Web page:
Jeffrey Deaver’s words were splashed over the front cover, declaring Sister to exist “in that rare place where crime fiction and literature coincide”, which made it a tempting enough choice for me. The book begins “Dearest Tess” and tells us of how Beatrice (“Bee”) first came to learn her sister (Tess) was missing, then dead. Then psychotic and suicidal.
Full of the “unrequited love” that is grief, and of guilt at living in America and not being there for her sister, Bee sets out to prove that Tess was utterly incapable of killing herself; she didn’t have it in her to do such a thing. They’d lost a brother in the past. Dad had left them and their mother. Tess had been full of joie de vivre. She just wouldn’t do it.
The story and the answer to the mysteries surrounding Tess become revealed over time, changing from 1st person narrative to 2nd person when Beatrice is talking or writing to “you”, Tess. A statement by Bee to the CPS is patiently taken over days and days. Meanwhile Bee tells the story of what happens to her (and what is going into the statement) in her search to find out the truth.
Whilst Sister is a form of crime fiction, a whodunit, I wouldn’t have said it had me on the edge of my seat, or indeed had many twists and turns. But it was a true page-turner, in that once I’d started, I couldn’t put it down. Because what it did have was a reasonably intriguing guessing-game. However, I had guessed some answers way before they were revealed. Still, I don’t want to give any of this away and spoil it.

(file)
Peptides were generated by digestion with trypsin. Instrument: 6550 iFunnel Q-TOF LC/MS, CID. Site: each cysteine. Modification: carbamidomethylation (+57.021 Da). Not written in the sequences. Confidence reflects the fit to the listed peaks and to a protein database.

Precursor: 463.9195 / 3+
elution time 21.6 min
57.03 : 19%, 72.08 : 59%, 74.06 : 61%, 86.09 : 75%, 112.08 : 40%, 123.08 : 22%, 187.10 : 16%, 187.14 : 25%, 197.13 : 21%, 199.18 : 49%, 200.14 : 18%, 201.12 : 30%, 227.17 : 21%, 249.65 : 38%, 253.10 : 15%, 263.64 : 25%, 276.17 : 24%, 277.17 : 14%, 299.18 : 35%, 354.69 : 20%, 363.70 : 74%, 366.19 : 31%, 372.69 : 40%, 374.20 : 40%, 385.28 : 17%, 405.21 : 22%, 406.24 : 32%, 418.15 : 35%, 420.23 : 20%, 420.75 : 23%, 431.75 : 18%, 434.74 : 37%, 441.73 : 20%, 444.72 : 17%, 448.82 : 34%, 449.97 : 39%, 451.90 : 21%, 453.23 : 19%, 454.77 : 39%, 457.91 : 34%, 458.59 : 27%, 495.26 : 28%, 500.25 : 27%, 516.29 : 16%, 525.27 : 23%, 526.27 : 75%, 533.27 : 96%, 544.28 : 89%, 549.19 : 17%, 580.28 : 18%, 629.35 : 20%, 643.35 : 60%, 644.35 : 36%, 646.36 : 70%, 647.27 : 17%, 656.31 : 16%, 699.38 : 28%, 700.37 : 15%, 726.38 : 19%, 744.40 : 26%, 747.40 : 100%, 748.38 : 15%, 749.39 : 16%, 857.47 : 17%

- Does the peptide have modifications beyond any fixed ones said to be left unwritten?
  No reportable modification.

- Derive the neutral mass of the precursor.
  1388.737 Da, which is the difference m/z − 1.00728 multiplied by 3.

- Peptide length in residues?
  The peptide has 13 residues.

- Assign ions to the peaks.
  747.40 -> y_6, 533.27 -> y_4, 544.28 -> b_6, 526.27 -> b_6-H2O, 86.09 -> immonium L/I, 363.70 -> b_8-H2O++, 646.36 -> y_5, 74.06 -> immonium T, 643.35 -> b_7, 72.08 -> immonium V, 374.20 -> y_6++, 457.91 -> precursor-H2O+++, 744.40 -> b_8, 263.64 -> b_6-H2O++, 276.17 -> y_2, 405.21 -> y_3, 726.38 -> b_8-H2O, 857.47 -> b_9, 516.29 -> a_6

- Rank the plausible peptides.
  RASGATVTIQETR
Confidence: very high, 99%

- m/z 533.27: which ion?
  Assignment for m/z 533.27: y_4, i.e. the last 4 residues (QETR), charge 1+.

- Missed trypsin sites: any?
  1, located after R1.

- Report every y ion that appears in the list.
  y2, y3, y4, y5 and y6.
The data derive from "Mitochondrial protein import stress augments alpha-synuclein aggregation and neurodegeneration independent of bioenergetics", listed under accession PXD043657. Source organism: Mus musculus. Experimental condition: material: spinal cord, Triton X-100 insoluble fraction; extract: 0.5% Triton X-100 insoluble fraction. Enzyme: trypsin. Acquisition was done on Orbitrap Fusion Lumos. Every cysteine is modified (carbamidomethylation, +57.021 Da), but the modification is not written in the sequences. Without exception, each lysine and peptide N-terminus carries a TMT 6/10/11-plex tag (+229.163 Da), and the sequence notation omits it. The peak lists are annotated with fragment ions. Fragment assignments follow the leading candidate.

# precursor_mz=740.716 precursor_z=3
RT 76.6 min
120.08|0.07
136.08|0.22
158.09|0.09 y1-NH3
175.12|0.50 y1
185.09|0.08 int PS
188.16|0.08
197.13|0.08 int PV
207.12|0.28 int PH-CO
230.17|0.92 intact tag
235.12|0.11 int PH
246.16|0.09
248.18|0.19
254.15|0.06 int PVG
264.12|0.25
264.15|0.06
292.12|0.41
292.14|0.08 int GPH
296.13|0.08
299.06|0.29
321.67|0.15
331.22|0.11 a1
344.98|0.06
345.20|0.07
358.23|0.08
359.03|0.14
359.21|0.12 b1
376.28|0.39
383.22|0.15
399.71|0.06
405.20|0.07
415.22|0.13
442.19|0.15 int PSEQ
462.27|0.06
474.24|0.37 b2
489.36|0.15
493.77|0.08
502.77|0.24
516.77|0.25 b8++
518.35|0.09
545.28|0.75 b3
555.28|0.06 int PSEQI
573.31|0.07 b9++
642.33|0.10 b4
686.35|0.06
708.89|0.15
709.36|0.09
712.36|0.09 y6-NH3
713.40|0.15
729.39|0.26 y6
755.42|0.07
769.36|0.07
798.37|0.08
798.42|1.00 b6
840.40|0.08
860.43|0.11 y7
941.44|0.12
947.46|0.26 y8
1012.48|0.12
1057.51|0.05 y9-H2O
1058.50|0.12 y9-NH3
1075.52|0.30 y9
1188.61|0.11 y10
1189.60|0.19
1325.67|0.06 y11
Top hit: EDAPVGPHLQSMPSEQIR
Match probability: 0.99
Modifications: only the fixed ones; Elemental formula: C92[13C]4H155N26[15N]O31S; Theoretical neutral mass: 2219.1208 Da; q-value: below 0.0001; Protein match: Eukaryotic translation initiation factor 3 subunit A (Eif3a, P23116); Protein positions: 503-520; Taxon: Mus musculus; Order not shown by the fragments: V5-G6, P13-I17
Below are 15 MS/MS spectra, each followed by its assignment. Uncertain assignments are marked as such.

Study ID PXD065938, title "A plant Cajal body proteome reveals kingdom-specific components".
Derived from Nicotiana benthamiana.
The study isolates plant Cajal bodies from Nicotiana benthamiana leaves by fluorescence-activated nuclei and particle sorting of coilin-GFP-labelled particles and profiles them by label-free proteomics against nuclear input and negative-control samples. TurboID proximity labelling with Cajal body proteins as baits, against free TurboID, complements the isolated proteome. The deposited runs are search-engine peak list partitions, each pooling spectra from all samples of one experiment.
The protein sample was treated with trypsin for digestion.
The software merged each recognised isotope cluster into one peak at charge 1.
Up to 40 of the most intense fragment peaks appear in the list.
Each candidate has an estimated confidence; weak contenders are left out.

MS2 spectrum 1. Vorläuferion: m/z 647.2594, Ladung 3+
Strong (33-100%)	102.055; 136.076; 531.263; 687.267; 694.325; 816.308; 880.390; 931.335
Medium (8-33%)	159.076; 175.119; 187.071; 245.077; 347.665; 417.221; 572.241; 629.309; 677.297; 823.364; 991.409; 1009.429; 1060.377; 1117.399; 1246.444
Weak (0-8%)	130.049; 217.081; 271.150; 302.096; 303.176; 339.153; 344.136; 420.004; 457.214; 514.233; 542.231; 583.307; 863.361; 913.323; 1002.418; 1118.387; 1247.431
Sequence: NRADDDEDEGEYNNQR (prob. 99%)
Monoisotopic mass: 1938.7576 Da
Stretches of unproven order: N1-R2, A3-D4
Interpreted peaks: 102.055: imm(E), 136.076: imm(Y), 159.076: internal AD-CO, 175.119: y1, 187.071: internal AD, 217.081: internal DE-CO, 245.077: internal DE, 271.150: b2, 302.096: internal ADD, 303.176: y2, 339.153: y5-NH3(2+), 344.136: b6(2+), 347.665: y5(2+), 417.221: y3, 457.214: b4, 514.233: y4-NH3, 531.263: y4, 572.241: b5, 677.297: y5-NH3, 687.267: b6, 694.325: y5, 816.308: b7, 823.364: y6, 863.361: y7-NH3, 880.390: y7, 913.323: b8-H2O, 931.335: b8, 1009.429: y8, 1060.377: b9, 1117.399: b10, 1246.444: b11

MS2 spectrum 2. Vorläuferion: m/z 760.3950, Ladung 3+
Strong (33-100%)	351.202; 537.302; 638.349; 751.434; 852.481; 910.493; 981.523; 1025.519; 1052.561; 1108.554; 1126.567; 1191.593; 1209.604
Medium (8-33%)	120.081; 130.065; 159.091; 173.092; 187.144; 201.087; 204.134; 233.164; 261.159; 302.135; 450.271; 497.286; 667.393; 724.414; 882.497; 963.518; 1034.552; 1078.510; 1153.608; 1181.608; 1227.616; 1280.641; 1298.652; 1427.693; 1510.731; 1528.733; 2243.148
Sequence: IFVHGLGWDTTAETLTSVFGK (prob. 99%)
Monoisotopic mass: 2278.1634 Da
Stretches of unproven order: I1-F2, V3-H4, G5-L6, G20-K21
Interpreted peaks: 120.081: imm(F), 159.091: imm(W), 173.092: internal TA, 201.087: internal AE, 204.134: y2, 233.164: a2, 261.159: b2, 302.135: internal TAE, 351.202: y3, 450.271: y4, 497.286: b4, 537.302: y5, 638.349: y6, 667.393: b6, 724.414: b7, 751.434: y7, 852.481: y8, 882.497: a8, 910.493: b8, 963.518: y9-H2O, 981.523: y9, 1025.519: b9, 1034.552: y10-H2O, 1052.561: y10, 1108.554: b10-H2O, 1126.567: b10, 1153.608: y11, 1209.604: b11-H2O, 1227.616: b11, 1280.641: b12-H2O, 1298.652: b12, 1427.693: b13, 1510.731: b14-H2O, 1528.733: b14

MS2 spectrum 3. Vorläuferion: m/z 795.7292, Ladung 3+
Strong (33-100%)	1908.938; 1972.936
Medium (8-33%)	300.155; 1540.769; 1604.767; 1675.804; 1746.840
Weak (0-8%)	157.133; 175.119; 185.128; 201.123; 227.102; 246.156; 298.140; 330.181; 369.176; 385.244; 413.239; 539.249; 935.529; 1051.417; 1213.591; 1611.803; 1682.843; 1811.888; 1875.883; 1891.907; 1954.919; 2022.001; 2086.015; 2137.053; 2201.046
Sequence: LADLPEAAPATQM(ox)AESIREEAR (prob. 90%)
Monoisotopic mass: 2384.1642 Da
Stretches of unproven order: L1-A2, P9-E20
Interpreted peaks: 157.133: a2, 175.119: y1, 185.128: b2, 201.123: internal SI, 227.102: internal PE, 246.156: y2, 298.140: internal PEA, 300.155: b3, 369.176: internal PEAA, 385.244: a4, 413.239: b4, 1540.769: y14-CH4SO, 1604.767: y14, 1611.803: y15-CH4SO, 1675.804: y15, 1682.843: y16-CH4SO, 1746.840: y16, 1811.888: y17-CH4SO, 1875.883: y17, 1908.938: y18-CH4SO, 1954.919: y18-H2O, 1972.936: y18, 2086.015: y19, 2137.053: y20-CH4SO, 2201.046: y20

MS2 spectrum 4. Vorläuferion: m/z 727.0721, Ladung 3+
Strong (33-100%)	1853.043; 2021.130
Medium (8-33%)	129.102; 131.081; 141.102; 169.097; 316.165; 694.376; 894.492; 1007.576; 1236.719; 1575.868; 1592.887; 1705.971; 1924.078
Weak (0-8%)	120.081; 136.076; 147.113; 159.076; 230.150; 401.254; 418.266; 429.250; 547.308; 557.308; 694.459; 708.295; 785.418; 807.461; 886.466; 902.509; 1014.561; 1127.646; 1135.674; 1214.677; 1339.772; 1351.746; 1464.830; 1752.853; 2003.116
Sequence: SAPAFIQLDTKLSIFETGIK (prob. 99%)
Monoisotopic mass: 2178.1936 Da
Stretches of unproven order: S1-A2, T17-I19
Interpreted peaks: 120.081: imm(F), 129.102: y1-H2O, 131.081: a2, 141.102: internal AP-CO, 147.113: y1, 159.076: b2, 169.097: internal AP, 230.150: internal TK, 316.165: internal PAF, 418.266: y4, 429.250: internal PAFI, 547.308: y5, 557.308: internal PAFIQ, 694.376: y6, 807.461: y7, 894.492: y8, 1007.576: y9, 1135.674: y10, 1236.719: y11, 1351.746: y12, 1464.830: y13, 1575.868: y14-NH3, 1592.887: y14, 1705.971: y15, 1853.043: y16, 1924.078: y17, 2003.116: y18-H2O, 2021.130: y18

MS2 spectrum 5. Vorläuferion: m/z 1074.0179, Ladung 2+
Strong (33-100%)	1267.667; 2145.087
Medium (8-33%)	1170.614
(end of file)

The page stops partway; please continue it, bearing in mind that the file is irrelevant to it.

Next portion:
Themes that cropped up: how we fiercely want to protect those we love; families and how well we actually know our own parents, sisters, brothers; the different ways in which we deal with loss and grief; the implications of genetic research; and how our dead live on through us, continuing to help us understand the world even when they have left it.
I half-expected this to be a medical thriller of the Peter James type, which I have enjoyed. It wasn’t like that at all but I read on because I accepted Sister as it was. A story about an older sister driven by love, grief and guilt and the need to do something; to find her younger sister’s killer and protect her name, if it was the last thing she did.
I liked this debut novel and I would read Rosamund Lupton’s next book, Afterwards, but not just yet. After a winter of worsening depression (I’ve even bought a SAD lamp) I’m just about coming through it. But it didn’t stop me enjoying Sister. The next thing I’m going to read is something funny or hopeful or thrilling. Preferably it will be all three!